Service 

Chinese buyers have extremely demanding service requirements on issues as diverse as lead time, availability after hours, and technical service. When dealing with Western companies, Chinese businesses feel that they are paying for top quality and expect technical issues to be dealt with quickly and efficiently. Companies that can demonstrate a track record of customer satisfaction in this area will have an advantage.

 

That was especially true in that case: while other teams were getting A’s or B+’s from their customers, this one team only got something like D or C+ at the best. And they never got any bonuses, even though when discussing at the dinner table, Chinese customers seemed to be satisfied with the service after all.

I admit, I haven’t spent my time searching for scientific articles about Chinese cultural behavior in relation to answering to Css’s, but according to my experience and what I’ve seen and heard, Chinese don’t necessarily give you very good Css numbers no matter how good you are. And yes, I’m aware that I’m generalizing now pretty heavily, but like I said, I’m writing from my own experience. Needless to say, this wasn’t written to rail against Chinese, not at all!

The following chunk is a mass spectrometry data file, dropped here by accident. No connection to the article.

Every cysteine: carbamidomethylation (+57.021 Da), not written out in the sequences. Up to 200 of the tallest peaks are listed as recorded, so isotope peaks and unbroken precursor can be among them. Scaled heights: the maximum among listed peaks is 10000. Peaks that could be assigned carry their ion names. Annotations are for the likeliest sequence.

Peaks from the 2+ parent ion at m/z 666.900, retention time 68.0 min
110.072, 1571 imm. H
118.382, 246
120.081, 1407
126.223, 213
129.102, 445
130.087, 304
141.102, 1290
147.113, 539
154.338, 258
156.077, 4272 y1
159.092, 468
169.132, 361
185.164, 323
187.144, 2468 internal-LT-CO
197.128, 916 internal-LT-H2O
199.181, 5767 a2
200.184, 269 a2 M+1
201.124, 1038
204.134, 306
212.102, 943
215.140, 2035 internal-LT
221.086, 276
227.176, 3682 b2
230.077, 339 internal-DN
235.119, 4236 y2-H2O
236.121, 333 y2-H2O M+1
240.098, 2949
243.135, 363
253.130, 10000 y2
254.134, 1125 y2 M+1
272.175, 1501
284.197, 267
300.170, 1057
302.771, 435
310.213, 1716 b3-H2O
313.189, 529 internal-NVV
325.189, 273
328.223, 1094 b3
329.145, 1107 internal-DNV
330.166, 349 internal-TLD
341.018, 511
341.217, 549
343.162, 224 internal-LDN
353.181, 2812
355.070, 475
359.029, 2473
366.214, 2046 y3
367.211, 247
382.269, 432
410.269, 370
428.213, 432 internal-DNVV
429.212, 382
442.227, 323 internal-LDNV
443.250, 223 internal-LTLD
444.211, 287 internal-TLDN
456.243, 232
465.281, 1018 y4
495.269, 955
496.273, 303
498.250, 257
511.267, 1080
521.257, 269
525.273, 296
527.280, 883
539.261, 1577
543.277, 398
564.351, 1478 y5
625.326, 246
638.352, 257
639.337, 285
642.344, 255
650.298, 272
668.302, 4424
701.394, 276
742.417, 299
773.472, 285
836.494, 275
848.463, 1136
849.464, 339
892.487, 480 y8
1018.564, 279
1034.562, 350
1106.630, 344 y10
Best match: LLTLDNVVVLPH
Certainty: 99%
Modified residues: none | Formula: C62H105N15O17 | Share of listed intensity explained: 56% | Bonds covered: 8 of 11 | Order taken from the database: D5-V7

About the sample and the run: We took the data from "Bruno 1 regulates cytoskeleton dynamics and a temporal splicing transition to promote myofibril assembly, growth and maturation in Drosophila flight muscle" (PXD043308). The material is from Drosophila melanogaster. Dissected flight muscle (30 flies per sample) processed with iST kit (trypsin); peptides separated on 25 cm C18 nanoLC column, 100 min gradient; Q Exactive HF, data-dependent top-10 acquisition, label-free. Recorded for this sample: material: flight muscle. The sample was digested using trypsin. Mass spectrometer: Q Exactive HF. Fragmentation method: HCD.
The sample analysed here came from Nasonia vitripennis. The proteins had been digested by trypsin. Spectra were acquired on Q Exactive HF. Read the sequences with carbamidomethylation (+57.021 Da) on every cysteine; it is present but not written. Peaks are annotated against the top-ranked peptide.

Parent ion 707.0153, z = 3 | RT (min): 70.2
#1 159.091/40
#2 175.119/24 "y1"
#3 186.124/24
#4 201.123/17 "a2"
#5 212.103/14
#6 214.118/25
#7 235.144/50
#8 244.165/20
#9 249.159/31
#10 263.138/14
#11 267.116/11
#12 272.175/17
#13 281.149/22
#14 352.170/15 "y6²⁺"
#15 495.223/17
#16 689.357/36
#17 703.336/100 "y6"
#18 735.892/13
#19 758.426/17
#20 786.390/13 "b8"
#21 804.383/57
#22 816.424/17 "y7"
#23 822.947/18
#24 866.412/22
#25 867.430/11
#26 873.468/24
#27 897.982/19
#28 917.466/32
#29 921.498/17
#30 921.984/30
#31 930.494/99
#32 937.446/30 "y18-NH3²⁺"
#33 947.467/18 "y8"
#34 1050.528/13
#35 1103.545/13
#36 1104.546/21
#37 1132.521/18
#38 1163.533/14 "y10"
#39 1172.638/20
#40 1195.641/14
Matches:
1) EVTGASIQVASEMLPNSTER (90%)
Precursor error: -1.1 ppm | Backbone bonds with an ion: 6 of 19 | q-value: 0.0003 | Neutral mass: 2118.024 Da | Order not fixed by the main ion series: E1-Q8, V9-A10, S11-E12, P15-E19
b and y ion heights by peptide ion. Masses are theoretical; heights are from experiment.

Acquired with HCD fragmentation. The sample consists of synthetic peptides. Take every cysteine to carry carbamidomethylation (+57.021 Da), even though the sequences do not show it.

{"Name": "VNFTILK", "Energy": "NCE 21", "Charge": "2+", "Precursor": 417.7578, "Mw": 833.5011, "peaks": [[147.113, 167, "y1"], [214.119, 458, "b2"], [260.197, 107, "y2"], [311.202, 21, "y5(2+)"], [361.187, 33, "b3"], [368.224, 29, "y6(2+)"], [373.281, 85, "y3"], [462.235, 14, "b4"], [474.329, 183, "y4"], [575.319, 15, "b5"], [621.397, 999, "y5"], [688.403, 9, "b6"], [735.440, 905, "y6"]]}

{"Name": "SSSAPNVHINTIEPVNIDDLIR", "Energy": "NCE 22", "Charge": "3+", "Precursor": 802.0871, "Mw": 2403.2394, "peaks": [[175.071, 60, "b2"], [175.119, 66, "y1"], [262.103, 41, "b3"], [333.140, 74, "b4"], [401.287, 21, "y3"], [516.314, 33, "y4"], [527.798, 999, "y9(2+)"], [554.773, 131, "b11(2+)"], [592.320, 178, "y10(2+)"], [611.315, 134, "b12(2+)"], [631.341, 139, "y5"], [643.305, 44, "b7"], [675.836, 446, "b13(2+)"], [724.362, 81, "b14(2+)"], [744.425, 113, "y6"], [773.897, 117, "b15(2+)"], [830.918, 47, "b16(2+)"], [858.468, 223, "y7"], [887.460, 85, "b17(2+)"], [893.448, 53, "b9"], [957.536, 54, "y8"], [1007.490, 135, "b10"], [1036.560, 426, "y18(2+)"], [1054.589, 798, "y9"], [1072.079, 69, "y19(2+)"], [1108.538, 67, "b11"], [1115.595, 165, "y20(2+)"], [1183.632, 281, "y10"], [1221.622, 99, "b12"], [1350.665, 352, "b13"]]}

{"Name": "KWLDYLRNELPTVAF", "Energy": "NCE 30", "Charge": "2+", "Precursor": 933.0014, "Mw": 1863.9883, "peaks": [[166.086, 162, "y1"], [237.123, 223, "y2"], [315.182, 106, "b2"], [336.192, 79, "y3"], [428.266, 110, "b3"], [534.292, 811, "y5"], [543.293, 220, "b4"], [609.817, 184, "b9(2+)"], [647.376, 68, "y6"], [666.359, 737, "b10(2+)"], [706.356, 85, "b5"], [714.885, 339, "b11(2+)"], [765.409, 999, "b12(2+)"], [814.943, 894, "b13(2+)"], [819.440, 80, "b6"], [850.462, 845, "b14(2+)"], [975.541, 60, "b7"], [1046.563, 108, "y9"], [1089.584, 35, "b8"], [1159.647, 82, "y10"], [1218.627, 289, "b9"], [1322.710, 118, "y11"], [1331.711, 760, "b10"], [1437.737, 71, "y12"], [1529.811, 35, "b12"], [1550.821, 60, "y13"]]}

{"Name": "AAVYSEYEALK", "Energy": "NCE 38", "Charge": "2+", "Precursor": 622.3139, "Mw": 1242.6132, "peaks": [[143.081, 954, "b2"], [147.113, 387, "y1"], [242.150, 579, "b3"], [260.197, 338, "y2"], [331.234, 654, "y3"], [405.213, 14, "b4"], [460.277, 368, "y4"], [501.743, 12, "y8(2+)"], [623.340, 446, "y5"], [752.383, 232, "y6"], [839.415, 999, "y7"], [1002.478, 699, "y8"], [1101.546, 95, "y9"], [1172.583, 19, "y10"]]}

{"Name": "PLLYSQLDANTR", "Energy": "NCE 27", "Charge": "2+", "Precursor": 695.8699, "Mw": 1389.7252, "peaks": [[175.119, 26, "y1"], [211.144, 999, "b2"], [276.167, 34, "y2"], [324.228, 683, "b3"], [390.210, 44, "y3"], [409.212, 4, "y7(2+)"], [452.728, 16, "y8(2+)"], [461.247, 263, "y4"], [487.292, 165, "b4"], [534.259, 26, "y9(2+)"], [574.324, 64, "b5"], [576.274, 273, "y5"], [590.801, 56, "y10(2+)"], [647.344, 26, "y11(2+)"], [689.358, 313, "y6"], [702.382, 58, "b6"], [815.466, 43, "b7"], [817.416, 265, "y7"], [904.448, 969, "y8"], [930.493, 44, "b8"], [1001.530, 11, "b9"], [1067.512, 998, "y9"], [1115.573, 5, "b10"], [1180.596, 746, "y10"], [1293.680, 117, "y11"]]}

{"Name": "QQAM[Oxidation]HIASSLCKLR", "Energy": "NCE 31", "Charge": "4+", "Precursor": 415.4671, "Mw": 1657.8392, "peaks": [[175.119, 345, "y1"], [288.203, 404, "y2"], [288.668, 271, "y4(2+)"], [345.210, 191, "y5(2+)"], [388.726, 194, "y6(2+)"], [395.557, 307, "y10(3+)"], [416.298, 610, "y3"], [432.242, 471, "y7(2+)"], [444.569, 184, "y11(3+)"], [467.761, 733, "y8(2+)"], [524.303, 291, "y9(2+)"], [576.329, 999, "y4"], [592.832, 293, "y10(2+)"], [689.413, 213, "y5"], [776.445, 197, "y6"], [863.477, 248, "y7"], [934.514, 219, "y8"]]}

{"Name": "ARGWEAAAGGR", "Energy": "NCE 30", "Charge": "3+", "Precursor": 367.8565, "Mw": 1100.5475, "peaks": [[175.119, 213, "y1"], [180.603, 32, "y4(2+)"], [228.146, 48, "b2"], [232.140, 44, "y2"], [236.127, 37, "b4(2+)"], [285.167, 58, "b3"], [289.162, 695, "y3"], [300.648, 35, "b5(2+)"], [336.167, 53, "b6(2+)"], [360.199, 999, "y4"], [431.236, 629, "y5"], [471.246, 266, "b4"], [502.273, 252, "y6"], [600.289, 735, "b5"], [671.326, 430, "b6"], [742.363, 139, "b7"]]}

I wrote this to demonstrate why one should always take time to look beyond the results and check what really lies there behind the numbers.

I wrote this to demonstrate why one should always take time to look beyond the results and check what really lies there behind the numbers.

Css is everything?

I vaguely remember having read on opinion somewhere on the ITSM boards that one wouldn’t need other metrics than the Css. In my opinion that’s far from truth, because while Css brings valuable data, it’s not so clear-cut a meter:

stockvault-ata-analytics-concept183337Let’s say you run an ITSM team. During the last two years your team’s Css results have been around 3,2 – 3,5 (range 0 to 5). Your customer is moderately happy, but it’s obvious they could be happier. After a steering group meeting with the customer, your CIO sets a new target level in Css: 4,0.

As a number-wise thing to do it’s “easy” to go through the survey results and look beyond the numbers. That’s a start. But what would you answer if I asked for example:

  • How much you can reduce your costs by reaching your new target level 4,0?
  • What’s your estimation; how much more revenue you can achieve from your customer if you reached 4,0 by the end of the beginning fiscal year?
  • etc.

That’s an example of the problematic when dealing with intangible benefits. I suppose almost everybody can agree that higher Css results are better than the low ones, but converting Css results into the revenue numbers on the budget is tricky.

converting Css results into the revenue numbers on the budget is tricky.

What I’m saying is that Css results is one of the absolutely essential KPIs, but don’t get yourself distracted thinking that would suffice. In order to provide world-class ITSM you need other metrics and targets as well.

 

Pictures are from Stockvault web page.